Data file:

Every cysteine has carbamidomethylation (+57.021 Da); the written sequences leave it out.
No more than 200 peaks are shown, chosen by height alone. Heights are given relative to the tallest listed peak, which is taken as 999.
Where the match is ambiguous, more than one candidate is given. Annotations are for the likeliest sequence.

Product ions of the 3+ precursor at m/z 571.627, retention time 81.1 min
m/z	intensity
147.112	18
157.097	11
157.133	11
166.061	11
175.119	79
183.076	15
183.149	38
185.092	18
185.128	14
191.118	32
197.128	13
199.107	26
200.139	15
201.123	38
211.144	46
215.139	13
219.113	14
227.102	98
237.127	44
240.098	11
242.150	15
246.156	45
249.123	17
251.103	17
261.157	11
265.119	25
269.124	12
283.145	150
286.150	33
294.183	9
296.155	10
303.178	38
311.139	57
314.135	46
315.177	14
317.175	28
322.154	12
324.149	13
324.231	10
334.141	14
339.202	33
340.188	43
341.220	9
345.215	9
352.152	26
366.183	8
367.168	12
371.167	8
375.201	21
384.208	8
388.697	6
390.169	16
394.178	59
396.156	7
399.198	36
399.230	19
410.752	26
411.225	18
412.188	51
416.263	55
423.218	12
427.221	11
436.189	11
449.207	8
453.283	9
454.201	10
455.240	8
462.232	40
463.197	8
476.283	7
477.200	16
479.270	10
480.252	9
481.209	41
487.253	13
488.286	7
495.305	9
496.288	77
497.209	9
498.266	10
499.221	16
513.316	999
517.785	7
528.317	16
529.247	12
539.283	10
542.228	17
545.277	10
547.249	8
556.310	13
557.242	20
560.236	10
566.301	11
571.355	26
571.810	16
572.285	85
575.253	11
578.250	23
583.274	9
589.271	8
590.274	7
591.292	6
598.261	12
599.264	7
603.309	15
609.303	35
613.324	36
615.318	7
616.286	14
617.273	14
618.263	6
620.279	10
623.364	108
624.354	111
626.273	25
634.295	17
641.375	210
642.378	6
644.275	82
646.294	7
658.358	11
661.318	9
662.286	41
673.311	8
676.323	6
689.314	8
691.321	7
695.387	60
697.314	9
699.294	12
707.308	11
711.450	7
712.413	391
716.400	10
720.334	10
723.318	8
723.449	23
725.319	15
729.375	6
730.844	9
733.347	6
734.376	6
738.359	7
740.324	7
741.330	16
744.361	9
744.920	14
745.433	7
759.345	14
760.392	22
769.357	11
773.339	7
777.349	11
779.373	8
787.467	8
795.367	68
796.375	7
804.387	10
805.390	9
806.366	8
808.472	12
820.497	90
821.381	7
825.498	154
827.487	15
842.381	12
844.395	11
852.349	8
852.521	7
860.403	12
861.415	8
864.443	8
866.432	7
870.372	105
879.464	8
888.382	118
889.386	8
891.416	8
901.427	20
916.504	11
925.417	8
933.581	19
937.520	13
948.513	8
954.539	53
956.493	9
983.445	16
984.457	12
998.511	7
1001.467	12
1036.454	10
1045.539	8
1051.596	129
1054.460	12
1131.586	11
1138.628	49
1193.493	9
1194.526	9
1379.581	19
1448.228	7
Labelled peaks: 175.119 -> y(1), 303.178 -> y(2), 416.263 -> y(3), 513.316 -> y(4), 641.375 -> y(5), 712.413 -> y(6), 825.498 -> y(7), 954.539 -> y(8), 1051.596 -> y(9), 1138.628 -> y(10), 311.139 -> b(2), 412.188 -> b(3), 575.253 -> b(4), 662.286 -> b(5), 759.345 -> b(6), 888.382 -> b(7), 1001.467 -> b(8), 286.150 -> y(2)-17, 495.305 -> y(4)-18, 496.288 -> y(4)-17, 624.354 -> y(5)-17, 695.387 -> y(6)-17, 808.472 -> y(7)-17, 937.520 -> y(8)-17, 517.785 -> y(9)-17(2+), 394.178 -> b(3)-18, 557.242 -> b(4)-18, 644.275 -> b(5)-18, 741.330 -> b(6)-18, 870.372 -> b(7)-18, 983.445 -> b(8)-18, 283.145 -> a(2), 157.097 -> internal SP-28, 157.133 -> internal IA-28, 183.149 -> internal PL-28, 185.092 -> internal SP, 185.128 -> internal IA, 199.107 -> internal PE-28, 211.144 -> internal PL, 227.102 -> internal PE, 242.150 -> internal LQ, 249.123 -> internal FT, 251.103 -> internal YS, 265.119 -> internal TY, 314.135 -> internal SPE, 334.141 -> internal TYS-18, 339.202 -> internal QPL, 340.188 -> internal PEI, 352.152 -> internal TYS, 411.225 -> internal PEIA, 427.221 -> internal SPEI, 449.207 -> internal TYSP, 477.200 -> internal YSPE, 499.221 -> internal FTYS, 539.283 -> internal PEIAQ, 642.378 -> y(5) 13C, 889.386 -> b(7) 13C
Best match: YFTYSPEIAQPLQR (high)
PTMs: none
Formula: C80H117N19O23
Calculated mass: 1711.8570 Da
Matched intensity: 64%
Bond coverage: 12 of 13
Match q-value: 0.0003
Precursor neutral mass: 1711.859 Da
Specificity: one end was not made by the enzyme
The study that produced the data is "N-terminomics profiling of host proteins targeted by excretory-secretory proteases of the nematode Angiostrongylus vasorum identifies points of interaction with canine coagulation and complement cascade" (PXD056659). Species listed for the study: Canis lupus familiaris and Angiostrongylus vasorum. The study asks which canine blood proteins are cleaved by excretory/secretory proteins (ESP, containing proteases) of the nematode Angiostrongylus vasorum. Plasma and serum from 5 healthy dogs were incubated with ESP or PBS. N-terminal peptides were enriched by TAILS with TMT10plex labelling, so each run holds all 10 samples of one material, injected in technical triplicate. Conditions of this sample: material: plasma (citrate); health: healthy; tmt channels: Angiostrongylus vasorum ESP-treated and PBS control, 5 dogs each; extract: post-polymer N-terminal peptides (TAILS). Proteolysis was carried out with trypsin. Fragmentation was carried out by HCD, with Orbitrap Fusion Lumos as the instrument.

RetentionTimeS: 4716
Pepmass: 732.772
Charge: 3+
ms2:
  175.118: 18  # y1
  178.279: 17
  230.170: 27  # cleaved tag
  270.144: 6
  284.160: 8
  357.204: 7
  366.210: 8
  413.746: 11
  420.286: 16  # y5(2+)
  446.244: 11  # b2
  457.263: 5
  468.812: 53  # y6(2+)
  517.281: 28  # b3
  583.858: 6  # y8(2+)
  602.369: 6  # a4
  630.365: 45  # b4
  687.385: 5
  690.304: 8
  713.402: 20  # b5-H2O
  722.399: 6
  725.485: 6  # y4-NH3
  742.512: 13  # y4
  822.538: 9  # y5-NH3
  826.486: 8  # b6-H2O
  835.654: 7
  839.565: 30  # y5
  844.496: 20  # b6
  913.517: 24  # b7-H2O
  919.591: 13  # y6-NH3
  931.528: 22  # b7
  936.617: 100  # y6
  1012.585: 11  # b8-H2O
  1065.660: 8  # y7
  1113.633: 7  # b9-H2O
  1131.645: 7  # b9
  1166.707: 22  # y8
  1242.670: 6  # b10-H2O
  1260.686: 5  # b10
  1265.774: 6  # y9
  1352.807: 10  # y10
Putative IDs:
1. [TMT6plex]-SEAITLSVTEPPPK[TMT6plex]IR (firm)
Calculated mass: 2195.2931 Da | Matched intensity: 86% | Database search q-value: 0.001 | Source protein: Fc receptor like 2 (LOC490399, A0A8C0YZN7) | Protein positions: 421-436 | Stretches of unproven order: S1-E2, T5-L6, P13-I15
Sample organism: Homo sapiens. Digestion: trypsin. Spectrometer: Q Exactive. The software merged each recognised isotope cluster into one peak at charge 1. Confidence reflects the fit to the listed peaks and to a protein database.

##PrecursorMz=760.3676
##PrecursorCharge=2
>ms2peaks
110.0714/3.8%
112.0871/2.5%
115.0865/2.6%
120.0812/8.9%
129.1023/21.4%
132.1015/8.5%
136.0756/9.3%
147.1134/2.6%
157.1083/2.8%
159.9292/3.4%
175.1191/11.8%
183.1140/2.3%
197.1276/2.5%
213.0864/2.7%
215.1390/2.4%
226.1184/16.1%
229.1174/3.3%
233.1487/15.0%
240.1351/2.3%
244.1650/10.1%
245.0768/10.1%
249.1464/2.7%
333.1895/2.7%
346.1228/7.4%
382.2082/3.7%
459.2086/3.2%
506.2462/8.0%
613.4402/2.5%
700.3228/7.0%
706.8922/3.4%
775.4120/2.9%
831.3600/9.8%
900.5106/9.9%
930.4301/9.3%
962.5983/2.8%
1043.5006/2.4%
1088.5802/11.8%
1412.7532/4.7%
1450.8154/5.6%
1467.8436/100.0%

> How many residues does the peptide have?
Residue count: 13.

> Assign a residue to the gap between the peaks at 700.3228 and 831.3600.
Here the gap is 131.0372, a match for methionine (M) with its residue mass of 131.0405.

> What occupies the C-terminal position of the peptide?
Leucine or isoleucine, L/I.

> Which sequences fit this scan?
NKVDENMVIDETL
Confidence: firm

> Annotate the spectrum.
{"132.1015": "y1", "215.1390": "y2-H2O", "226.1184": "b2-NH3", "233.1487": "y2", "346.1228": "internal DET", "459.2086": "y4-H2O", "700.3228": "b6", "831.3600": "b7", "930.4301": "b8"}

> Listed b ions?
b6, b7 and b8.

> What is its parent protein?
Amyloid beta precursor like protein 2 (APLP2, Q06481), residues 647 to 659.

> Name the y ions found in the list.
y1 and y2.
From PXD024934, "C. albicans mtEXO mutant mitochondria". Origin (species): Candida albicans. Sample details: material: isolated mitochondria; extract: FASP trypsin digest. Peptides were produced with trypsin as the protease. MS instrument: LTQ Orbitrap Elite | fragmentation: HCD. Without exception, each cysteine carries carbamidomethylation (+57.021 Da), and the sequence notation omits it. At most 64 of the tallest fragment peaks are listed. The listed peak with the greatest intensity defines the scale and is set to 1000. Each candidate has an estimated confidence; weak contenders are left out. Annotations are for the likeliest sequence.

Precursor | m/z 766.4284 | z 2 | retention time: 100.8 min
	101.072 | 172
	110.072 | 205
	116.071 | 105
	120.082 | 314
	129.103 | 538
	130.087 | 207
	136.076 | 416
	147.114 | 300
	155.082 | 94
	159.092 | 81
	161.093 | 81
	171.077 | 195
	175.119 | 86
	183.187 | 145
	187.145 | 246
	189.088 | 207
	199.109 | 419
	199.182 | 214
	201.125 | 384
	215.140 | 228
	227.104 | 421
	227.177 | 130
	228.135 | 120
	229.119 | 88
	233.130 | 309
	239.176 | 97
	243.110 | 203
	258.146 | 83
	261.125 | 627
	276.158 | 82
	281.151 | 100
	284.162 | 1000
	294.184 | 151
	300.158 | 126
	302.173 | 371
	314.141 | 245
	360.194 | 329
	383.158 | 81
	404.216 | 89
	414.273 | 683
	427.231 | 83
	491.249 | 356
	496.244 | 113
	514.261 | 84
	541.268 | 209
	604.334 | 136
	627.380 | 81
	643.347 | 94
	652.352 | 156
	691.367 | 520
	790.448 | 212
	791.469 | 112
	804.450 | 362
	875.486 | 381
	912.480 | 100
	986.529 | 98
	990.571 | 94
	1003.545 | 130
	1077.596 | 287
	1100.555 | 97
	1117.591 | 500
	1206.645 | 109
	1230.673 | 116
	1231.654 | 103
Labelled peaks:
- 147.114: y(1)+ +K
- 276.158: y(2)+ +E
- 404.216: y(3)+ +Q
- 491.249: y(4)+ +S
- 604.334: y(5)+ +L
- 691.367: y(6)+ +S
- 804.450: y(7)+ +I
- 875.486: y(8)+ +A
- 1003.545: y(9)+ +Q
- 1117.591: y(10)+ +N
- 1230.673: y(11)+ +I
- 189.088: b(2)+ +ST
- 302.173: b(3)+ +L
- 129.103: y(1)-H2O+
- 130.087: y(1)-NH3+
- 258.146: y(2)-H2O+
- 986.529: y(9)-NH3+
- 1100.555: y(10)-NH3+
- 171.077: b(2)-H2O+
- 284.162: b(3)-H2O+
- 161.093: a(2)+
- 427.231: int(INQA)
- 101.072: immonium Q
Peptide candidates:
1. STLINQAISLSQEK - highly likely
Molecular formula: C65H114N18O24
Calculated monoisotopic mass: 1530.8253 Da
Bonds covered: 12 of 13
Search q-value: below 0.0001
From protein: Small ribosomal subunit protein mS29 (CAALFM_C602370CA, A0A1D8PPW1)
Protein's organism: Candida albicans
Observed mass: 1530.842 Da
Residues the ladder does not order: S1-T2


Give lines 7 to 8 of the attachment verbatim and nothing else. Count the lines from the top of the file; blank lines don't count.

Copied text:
157.097	11
157.133	11